"First, I assume we are hearing all of the various examples through your monitors and the amps behind you are safely in a sound proof room with no leakage." -- No, you're not hearing my studio monitors at all. You're hearing a direct from Pro Tools. In order for you to hear my monitors, I'd have to mic my monitors and record those in to Pro Tools. So you're just hearing the tracks directly recorded in to Pro Tools. "Can you say what monitors you are using? They sound pretty good." -- MAudio DSM1's with a Tannoy 8" sub. "When you are recording the combined microphone set up, are you recording onto one stereo track or two mono tracks?" --Two mono tracks! This way I have better control if I need to EQ on mic differently or add other effects. I rarely use stereo tracks unless I'm recording keyboards or something. "Recording the amp with the mic seems to have the advantage over recording direct, because it seems the mic'd amp, that sounds pretty good already, will not need much additional processing and help conserve computer system resources that will help to avoid playback issues that always seem to pop when you use a lot of plug ins." -- YES!! This has been my experience. It takes some patience to find the right sound with the amps and mics, but it feels and sounds great once you get things dialed in. Most of my favorite recordings growing up were made by throwing a mic in front of a great amp, so I really like working that way! "Question about Midi Controllers" --Really its all about what you can afford and what kind of feel you want. I opted to spend a good deal of money cause I wanted something that FELT like a real piano. The ones that you mentioned in your comment are all great, and small is certainly workable with space constraints. I'd say, pop on over to your local music store and play around with a few of them and see what feels right. All of them WILL work just fine. It's kinda like buying a guitar. They all make sound and do their job, but you have to play with it to find what is right for you.

matt95matt95 replied on April 22nd, 2011

Just wondering, can I expect much more out of this series, or is this pretty much the last lesson for a while?

Chris.LiepeChris.Liepe replied on April 22nd, 2011

There's much more. We will be adding to it next month.

matt95matt95 replied on April 26th, 2011

Nice, looking forward to it!

Jane.MillerJane.Miller replied on April 21st, 2011

I'm excited to learn from this series. Thanks, Chris and JP team!

hereticsound666hereticsound666 replied on April 18th, 2011

hey chris i see somebody in the background playing with your trinkets you have on your nightstand at 08:50 in scene 2 lol.

Chris.LiepeChris.Liepe replied on April 19th, 2011

Haha. That was Tyler adjusting the camera, reflecting Off the glass

mkorsmomkorsmo replied on April 18th, 2011

I have watched a TON of videos and read a LOT of articles on this topic. This is far and beyond the clearest, most useful video on this topic I have seen. Period. Great job guys.

Recording and Micing

Found in our Beginner Lesson Sets

Understanding the basics to recording and micing your guitar can help you develop as a musician. Gain a grasp on how to create your own personal studio

Lesson 1

Introduction and Getting Started

Welcome to lesson 1 of the Recording and Micing series! Here Chris provides some information essential to getting your home studio up and running.

Length: 15:50 Difficulty: 2.0 FREE
Lesson 2

Setting Up Your Space

Setting up your space for optimal audio recording and play back is key to creating a successful home studio. Chris explains how to create the best possible environment in this lesson.

Length: 27:48 Difficulty: 2.5 Members Only
Lesson 3

Understanding Microphones

Chris demonstrates how microphones work and how to choose the right microphone for a specific application.

Length: 12:26 Difficulty: 1.0 Members Only
Lesson 4

Direct Recording

Chris explains how to successfully record through some direct recording techniques. When done correctly, you can record a clean signal from your guitar with no microphones.

Length: 8:33 Difficulty: 2.0 Members Only
Lesson 5

Electric Guitar / Amp Micing Techniques

Chris liepe unlocks the wonders of micing an electric guitar amplifier. He explains how to find a speaker's "sweet spot" as well as the differences in tone between various common micing techniques.

Length: 21:13 Difficulty: 3.0 Members Only
Lesson 6

Acoustic Guitar Micing Techniques

Chris Liepe teams up with Jim Deeming to present proper acoustic guitar micing techniques. Chris covers both single and dual micing placements and explains why each position is effective for certain situations.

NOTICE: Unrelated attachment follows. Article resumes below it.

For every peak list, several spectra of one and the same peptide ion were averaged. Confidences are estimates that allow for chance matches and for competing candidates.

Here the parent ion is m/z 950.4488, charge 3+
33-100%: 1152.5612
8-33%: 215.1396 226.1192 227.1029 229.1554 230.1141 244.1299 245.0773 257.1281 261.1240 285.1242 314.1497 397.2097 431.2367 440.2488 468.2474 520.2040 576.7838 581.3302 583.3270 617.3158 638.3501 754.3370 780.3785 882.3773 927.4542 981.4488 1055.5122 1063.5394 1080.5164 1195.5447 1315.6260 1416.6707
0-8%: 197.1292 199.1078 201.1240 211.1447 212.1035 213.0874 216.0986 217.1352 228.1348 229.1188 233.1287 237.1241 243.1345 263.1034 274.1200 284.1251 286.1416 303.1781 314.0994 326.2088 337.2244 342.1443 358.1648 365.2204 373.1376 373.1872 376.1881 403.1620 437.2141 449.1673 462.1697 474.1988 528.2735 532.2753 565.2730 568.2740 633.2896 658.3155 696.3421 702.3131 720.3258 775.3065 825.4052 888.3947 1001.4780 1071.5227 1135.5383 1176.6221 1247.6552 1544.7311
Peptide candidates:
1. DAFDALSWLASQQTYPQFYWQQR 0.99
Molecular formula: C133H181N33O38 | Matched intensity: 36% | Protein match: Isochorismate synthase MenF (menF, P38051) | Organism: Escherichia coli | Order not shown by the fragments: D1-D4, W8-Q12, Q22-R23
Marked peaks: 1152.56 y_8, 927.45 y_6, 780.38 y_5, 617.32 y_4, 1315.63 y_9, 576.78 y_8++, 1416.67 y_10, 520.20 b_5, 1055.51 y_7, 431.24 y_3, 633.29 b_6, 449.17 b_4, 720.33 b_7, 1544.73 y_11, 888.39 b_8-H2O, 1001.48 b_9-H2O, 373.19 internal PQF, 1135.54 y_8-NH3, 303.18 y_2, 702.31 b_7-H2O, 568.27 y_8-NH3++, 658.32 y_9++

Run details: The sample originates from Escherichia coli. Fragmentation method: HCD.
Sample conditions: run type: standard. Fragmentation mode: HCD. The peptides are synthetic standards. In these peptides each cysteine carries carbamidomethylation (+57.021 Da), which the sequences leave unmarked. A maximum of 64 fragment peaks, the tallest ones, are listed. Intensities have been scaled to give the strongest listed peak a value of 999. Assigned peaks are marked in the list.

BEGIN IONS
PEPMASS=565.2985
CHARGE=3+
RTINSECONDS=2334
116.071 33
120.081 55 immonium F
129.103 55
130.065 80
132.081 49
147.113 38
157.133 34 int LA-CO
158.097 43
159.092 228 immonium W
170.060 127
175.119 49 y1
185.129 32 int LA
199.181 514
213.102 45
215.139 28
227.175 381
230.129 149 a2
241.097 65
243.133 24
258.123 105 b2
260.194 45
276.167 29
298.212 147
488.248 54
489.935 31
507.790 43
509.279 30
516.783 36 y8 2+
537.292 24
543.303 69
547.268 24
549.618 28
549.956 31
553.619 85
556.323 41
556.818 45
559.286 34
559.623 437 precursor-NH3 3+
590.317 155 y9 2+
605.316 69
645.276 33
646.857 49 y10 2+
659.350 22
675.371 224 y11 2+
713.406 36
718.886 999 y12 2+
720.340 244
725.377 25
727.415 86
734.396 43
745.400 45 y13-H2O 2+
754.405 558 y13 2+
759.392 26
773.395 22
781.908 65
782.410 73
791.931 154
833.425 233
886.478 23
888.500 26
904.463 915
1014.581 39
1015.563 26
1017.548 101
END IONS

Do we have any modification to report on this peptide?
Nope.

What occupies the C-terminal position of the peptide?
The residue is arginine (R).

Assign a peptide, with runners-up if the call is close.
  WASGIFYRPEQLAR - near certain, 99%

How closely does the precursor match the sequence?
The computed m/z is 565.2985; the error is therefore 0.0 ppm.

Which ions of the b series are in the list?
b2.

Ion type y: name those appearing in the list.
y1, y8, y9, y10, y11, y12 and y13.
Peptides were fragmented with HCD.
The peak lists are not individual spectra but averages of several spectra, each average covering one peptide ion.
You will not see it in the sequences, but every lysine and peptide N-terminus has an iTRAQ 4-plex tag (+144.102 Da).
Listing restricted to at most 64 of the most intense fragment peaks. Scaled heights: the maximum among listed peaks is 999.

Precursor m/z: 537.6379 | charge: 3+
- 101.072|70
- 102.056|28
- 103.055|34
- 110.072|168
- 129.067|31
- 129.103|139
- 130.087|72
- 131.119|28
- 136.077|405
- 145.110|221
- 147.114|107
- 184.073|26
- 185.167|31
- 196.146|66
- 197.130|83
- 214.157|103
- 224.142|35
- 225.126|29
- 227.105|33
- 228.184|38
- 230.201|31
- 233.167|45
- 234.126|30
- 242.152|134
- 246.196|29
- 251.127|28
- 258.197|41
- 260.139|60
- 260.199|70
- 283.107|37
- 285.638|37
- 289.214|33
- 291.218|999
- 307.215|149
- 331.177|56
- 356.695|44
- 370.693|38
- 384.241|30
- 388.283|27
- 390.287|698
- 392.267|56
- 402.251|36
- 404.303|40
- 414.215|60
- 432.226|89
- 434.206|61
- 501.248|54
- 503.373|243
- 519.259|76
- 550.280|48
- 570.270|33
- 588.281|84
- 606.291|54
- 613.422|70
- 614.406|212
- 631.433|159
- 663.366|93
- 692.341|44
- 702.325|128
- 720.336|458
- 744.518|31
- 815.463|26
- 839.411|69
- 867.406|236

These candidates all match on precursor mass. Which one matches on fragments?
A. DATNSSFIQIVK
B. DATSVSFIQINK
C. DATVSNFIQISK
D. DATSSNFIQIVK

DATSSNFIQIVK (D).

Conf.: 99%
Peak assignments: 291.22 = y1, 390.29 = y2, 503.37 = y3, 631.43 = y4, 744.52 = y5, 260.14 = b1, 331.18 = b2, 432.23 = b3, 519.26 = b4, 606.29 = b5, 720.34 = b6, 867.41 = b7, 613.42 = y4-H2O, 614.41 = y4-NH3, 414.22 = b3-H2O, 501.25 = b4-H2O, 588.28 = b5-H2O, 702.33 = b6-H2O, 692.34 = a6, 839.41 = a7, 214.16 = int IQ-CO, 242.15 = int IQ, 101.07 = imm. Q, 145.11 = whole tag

Length: 20:34 Difficulty: 3.0 Members Only
Lesson 7

Acoustic Recording Options

With the help of Jim's playing, Chris has rigged up Jim's guitar three different ways and demonstrates the different qualities of sound you can get by recording with a direct line in, micing the amp, micing...

Length: 6:18 Difficulty: 1.5 Members Only
Lesson 8

Layering Multiple Guitar Tracks

With Jim playing 3 different sequences to overdub on top of one another, Chris will record them using 3 different micing techniques with 2 different guitars to create 1 final track.

Length: 14:07 Difficulty: 3.5 Members Only
Lesson 9

Effects Signal Routing

Chris takes a step back from electric and acoustic micing to demonstrate the proper way to route your effects to achieve the best possible sound.

Length: 14:20 Difficulty: 2.0 Members Only
Lesson 10

Direct Guitar Recording (Using a DAW)

Chris uses a Pro Tools session to demonstrate not only how to create a solid lead guitar sound within your home DAW, but how the basic tools and tips that he demonstrates can be applied to any software...

Length: 30:12 Difficulty: 4.0 Members Only
Lesson 11

Direct Guitar EQ Basics

Chris Liepe reveals the basics of how to properly understand and utilize EQ tools within a DAW to define and enrich your overall guitar sound.

Length: 40:17 Difficulty: 4.0 Members Only

About Chris Liepe View Full Biography Chris Liepe was born on September 17th, 1981 in Portland OR. His first instrument was piano which he pursued until discovering his love for the electric guitar in high school. He became fans of such groups as Soundgarden, Collective Soul and U2 inspiring him to start singing, songwriting and helping others in their musical endeavors with teaching, co-writing and album production.

Having moved to Colorado with his family, he began gigging, recording and teaching in a number of music stores as well as out of his apartment until deciding to pursue music full time. He moved to Denver, CO to complete a Bachelors in Music Technology and was then hired on by Sweetwater Productions, a division of Sweetwater Sound and one of the largest, most successful recording studios in the Midwest.

Chris spent nearly 4 years at Sweetwater as a producer, recording engineer, studio musician and writer. During this time he had the privilege of working with many artists including Augustana, Landon Pigg, Jars of Clay, and Mercy Me. He also wrote for and played on numerous independent albums and hundreds of radio/TV commercials.

Wanting to get back to his favorite State in the world (Colorado) and feeling the urge to 'go freelance', Chris moved to Greeley, CO and opened his own recording and teaching studio. He continues to write and produce music for artists and agencies and is happy to be among the proud JamPlay.com instructors.